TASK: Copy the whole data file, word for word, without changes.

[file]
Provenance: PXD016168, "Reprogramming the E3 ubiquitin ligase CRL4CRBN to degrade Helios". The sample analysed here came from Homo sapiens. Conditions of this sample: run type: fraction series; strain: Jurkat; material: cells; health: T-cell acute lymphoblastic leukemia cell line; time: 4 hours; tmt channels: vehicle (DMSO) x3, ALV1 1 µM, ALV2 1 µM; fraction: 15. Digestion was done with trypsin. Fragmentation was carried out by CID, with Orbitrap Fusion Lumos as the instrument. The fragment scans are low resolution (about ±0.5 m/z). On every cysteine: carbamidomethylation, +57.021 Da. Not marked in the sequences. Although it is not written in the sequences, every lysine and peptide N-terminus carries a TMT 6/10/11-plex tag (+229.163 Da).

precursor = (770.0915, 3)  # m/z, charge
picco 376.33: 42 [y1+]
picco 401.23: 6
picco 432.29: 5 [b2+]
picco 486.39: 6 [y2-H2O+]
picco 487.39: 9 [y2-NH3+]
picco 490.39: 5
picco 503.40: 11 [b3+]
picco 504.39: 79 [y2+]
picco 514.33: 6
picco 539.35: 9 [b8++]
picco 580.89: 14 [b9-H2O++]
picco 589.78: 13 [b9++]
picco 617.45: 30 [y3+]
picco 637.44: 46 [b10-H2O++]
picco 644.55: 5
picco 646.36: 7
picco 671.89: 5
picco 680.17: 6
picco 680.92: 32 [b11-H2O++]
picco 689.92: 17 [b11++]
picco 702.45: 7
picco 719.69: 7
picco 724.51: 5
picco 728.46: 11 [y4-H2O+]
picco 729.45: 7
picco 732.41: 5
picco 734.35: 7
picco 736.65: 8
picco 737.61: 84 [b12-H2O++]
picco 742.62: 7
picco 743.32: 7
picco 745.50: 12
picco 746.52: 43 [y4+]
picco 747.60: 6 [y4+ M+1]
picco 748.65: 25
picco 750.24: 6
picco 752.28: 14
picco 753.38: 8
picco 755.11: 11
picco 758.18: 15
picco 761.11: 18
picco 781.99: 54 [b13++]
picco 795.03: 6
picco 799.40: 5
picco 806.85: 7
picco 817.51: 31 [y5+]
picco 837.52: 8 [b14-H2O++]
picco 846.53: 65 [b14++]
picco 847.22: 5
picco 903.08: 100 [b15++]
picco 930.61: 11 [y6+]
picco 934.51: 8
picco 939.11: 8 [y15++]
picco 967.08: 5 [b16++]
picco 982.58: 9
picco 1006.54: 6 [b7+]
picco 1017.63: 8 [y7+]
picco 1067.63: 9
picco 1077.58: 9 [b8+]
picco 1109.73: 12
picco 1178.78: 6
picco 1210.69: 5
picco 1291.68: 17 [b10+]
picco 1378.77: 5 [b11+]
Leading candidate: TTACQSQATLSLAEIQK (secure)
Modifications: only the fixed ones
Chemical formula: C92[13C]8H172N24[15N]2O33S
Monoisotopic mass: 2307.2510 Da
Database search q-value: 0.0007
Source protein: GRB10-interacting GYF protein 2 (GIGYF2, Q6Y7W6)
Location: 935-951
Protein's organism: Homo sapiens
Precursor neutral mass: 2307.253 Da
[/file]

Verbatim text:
Provenance: PXD016168, "Reprogramming the E3 ubiquitin ligase CRL4CRBN to degrade Helios". The sample analysed here came from Homo sapiens. Conditions of this sample: run type: fraction series; strain: Jurkat; material: cells; health: T-cell acute lymphoblastic leukemia cell line; time: 4 hours; tmt channels: vehicle (DMSO) x3, ALV1 1 µM, ALV2 1 µM; fraction: 15. Digestion was done with trypsin. Fragmentation was carried out by CID, with Orbitrap Fusion Lumos as the instrument. The fragment scans are low resolution (about ±0.5 m/z). On every cysteine: carbamidomethylation, +57.021 Da. Not marked in the sequences. Although it is not written in the sequences, every lysine and peptide N-terminus carries a TMT 6/10/11-plex tag (+229.163 Da).

precursor = (770.0915, 3)  # m/z, charge
picco 376.33: 42 [y1+]
picco 401.23: 6
picco 432.29: 5 [b2+]
picco 486.39: 6 [y2-H2O+]
picco 487.39: 9 [y2-NH3+]
picco 490.39: 5
picco 503.40: 11 [b3+]
picco 504.39: 79 [y2+]
picco 514.33: 6
picco 539.35: 9 [b8++]
picco 580.89: 14 [b9-H2O++]
picco 589.78: 13 [b9++]
picco 617.45: 30 [y3+]
picco 637.44: 46 [b10-H2O++]
picco 644.55: 5
picco 646.36: 7
picco 671.89: 5
picco 680.17: 6
picco 680.92: 32 [b11-H2O++]
picco 689.92: 17 [b11++]
picco 702.45: 7
picco 719.69: 7
picco 724.51: 5
picco 728.46: 11 [y4-H2O+]
picco 729.45: 7
picco 732.41: 5
picco 734.35: 7
picco 736.65: 8
picco 737.61: 84 [b12-H2O++]
picco 742.62: 7
picco 743.32: 7
picco 745.50: 12
picco 746.52: 43 [y4+]
picco 747.60: 6 [y4+ M+1]
picco 748.65: 25
picco 750.24: 6
picco 752.28: 14
picco 753.38: 8
picco 755.11: 11
picco 758.18: 15
picco 761.11: 18
picco 781.99: 54 [b13++]
picco 795.03: 6
picco 799.40: 5
picco 806.85: 7
picco 817.51: 31 [y5+]
picco 837.52: 8 [b14-H2O++]
picco 846.53: 65 [b14++]
picco 847.22: 5
picco 903.08: 100 [b15++]
picco 930.61: 11 [y6+]
picco 934.51: 8
picco 939.11: 8 [y15++]
picco 967.08: 5 [b16++]
picco 982.58: 9
picco 1006.54: 6 [b7+]
picco 1017.63: 8 [y7+]
picco 1067.63: 9
picco 1077.58: 9 [b8+]
picco 1109.73: 12
picco 1178.78: 6
picco 1210.69: 5
picco 1291.68: 17 [b10+]
picco 1378.77: 5 [b11+]
Leading candidate: TTACQSQATLSLAEIQK (secure)
Modifications: only the fixed ones
Chemical formula: C92[13C]8H172N24[15N]2O33S
Monoisotopic mass: 2307.2510 Da
Database search q-value: 0.0007
Source protein: GRB10-interacting GYF protein 2 (GIGYF2, Q6Y7W6)
Location: 935-951
Protein's organism: Homo sapiens
Precursor neutral mass: 2307.253 Da